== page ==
The fact that VIM has a Normal Mode apart from just Insert Mode makes the editor special. Normal mode is basically used for executing various commands on the text like cut, copy, paste etc. Let’s test the various commands available in Normal Mode in CoVim. To stress-test various commands, one should pay attention to operators, motion, count and undo commands

    Now lets see what makes an exhaustive test case for Normal Mode:

    1. Command: To test whether all the commands are executing as expected. For e.g, D should delete the entire line.
    2. Count: To test whether the command is executed number of times. For e.g, if the user presses d3w, 3 words should be deleted. Also to check what happens if is greater than possible. For eg, in a text with 2 lines, what happens if the user pressed 3D.
    3. Motion: To test whether the intended characters are modified or not. For e.g, $ should affect the text content between cursor position and EOL.
    4. Change of Mode: To test the commands which exit the Normal Mode after the execution. For e.g., ‘c’ command ends in Insert Mode.

    Assume the following text written in the workspace and all commands to be independent of each other:

    This text, would be edited by Normal Mode commands

    Example 1

    “This text, would be edited by Normal Mode commands”

    On the above text, execute this command: [email protected]/* */

    1. qs: Starts recording macro to register ‘s’
    2. 3rt: Replaces 3 characters by t. “This text, would be edited by tttmal Mode commands”
    3. q: Stores 3rt to register ‘s’ and stops recording further macro
    4. 5l: Moves cursor to right 5 times. “This text, would be edited by tttmal Mode commands”
    5. @s: Executes the macro stored in ‘s’ i.e. executes 3rt at cursor position. “This text, would be edited by tttmal ttte commands”

    Example 2

    “This text, would be edited by Normal Mode commands

    Testing the Join command”

    On the above text, if the user executes this command: 2J, the 2 lines will be joined as:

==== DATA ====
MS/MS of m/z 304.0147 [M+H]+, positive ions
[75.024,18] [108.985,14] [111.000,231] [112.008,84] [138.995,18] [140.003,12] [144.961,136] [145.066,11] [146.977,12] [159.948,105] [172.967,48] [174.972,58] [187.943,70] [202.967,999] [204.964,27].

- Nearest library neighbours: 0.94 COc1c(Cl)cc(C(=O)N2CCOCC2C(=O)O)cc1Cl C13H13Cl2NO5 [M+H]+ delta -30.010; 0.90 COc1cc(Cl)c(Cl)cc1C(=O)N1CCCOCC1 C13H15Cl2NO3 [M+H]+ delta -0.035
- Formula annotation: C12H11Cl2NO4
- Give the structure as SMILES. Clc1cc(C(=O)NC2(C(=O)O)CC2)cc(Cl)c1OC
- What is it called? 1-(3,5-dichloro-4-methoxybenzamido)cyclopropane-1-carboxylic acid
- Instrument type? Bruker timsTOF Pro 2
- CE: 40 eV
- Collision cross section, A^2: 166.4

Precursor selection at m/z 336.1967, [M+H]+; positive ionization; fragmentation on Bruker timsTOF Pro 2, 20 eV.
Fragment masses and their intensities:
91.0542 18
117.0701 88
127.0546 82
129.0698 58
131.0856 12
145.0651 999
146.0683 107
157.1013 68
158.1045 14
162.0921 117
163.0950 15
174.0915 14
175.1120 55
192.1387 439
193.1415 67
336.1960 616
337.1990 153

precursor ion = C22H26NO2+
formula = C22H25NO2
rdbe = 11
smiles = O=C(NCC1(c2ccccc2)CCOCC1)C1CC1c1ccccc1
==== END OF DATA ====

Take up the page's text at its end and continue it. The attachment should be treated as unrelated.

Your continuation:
“This text, would be edited by Normal Mode commands Testing the Join command”

    So, the <NL> is replaced by a <Space> and the cursor shifts to beginning of the newly joined line.

    Example 3

    “This text, would be edited by Normal Mode commands”

    On the above text, execute this command: ma0d`a

    1. ma: Sets the mark at the cursor position i.e. N and calls this mark as ‘a’.
    2. 0: takes the cursor to Home.
    3. d: Starts deleting from Home until the next motion
    4. `a: The motion till the mark ‘a’ i.e. till N.
    5. Result: “Normal Mode commands”

    Case 3: Test operator commands with motion

    In Section 6.3, the operator commands were tested. Let’s test the various motions provided in Vim. Assume the operator command to be used be “d”.

    “This text, would be edited by Normal Mode commands text”

    Testing Visual and Select Modes

    More often than not, it is not easy to decide which command will move over the text that the user would want to change. In such a scenario, Visual mode comes in handy. It starts highlighting the text as the user is typing the required command.

    For example, to delete from halfway one word to halfway another word:

    This is an examination sample of visual mode



    This is an example of visual mode

    While doing this, the user doesn’t really have to count how many to press “l” to end up in the right position. He can see what text will be deleted (in this case: ination sam) because it would be highlighted on screen.

    Thus, it is observed that Visual mode is a visual interpretation of the normal mode commands wherein an operator is needed. So, no special test cases are required to test the Visual mode. The operator commands working in Normal mode would work in Visual Mode as well.

    Select Mode, on the other hand, is the visual representation of the Insert/Replace Mode. The user can select the text using mouse or keyboard and the new key entered would replace the existing text. Again, no special test cases are required for Select Mode. The only difference between replace and Select mode is that a lot of text can be selected and replaced while in replace mode, it is one at a time overwriting of text.

    Chapter 7: The Last Words


    The project was initiated in order to extend the implementations in the CoVIM so that it can be ready for release. As such, it was to be ensured that CoVIM undergoes a lot of testing from a user’s point of view. Thus, in this project, the author has been successfully able to integrate the Replace Mode to CoVIM and also has been able to test the current implementations of mappings in other modes. The test results have helped CoVIM come a long way in understanding and adapting to the erratic inputs of the user.


    Nothing in the world is fool-proof and there is always a scope for improvement. A lot has been done till date to prepare CoVIM for its official release. A lot of improvements are still on-going. A detailed study of behaviour of Vim is required to analyse the working of all its different modes. A good understanding of the User manual will be the first step towards further advancement as it lists various exceptions in VIM’s behaviour. Following are some key issues that can be taken into consideration to further make CoVIM mimic VIM-like behaviour: